The Ron Paul Movement

Jim Geraghty thinks Ron Paul is a non-movement, and his votes aren’t going to translate into support for other GOP candidates.

 I think that if and when Ron Paul ceases his presidential bid, his supporters will go in a thousand different directions, including many saying “to hell with politics.” They’re not inclined towards compromise, and they’re not going to be harnessed by half-a-loaf or even eighty-percent-of-the-loaf candidates. In other words, Ron Paul’s support is non-transferrable.

Ron Paul has the most traction I’ve seen a libertarian minded candidate get, but I think the war has a lot to do with that.  I have given up on libertarians for the most part, even though I still lean pretty heavily in that direction.  My disdain of gun control grew out of a generally libertarian attitude, but I’ve given up on the other aspects of libertarianism, because I’d prefer to focus my efforts on just seeing a few bits of my libertarian ideals adopted by candidates who can win.  I think that’s the only real way to be successful in politics, because politicians represent the aspirations of the various interest groups they represent, and those interest groups won’t always agree with each other.  People complain about always having a “lesser of two evils” choice, but the political process almost guarantees it.

If Ron Paul’s candidacy represents a real and permanent movement within the GOP, I think it might be able to turn into something.  It surely would drive the party, and its candidates, to adopt some more libertarian ideas.  But I agree with Jim that’s not going to happen.  When Ron loses the nomination, his supporters will scatter, and so will all the political capital they have built.  Libertarians need to be interested in playing the dirty game of politics if they want to come out of the political wilderness, but among libertarians, I don’t see too many indications of that.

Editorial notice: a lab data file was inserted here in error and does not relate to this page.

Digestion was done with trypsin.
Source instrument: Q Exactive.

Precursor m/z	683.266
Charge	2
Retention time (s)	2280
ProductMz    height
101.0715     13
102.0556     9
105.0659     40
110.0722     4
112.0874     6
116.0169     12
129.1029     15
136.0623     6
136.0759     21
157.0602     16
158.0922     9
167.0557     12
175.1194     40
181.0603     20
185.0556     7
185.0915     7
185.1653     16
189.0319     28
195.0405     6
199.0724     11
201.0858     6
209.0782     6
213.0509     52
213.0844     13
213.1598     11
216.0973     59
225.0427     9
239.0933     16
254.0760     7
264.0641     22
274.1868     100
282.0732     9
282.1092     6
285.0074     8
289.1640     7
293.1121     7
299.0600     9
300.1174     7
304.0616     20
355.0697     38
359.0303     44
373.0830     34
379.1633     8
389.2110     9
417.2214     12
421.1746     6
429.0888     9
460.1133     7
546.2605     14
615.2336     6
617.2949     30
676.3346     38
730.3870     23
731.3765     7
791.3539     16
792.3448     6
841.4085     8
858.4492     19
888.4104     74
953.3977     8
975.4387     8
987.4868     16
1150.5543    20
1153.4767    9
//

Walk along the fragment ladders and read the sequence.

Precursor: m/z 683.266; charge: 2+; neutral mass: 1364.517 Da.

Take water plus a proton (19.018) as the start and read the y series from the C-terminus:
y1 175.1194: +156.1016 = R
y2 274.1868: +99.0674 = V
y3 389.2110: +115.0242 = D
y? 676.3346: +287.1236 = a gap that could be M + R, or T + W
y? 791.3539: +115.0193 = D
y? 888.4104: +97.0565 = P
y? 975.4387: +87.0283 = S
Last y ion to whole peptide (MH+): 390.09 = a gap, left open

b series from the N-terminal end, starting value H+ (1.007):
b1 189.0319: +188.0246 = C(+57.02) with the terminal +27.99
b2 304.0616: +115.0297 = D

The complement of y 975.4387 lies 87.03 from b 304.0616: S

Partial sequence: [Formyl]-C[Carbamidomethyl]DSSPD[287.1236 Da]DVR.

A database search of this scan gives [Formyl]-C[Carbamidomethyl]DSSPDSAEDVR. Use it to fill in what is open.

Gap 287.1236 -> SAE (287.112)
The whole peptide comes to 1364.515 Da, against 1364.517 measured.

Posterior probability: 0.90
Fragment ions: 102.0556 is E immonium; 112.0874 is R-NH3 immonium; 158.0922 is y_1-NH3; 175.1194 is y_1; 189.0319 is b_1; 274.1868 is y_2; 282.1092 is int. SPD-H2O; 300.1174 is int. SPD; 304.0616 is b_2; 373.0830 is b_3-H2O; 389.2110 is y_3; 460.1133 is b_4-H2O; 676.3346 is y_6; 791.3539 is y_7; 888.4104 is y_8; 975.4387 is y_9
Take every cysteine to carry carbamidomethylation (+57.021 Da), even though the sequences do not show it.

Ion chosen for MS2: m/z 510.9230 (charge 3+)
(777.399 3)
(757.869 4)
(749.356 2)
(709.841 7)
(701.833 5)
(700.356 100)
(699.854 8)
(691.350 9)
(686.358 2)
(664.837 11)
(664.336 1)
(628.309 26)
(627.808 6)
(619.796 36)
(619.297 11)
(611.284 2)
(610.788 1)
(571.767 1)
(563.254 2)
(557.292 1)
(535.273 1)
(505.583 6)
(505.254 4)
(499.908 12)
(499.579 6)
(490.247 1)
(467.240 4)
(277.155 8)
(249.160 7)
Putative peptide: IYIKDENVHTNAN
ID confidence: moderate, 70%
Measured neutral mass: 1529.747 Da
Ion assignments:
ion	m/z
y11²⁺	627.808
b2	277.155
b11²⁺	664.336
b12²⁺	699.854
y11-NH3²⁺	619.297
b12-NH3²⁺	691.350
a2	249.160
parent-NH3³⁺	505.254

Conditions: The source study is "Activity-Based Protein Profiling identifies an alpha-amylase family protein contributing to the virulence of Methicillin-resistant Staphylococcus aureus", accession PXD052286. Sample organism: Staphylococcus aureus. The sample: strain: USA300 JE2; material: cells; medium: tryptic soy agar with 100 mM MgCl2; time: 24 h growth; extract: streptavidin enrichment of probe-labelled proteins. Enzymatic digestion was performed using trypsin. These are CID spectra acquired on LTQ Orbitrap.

14 thoughts on “The Ron Paul Movement”

  1. Libertarians need to gather in one or two states and secede. Same with Democrats and Republicans.

  2. I have voted “lesser of 2 evils” and have watched my country slide into the abyss. The onus is not completely on the people with more libertarian ideals. The Republican party shares some of the onus. If they want the votes, then put a candidate forward who exhibits a decent percentage of the desired traits. Oh, and make sure that the candidate actually follows through on what he promised when he gets elected.

    The Democrats have it easy. They campaign offering socialism and payouts to the various constituencies, and they follow through. The Republicans campaign on support for gun rights and then instead of working to reduce the infringements, they work to slow down the number of added infringements. The Republicans also campaign on smaller government and lower taxes. Oddly enough, I haven’t seen much of either even with a Republican President and a Republican controlled Congress.

    Look, if you want my political capital then give me an actual CHOICE. Hillary vs Giuliani is the same as a choice between being buggered with a lubed up telephone pole or buggered with an unlubed telephone pole.

    Ron Paul is the first potential Republican candidate that I have seen in the past 20 years who I could vote for and NOT have to scub myself vigorously afterward.

  3. The Republican party shares some of the onus. If they want the votes, then put a candidate forward who exhibits a decent percentage of the desired traits.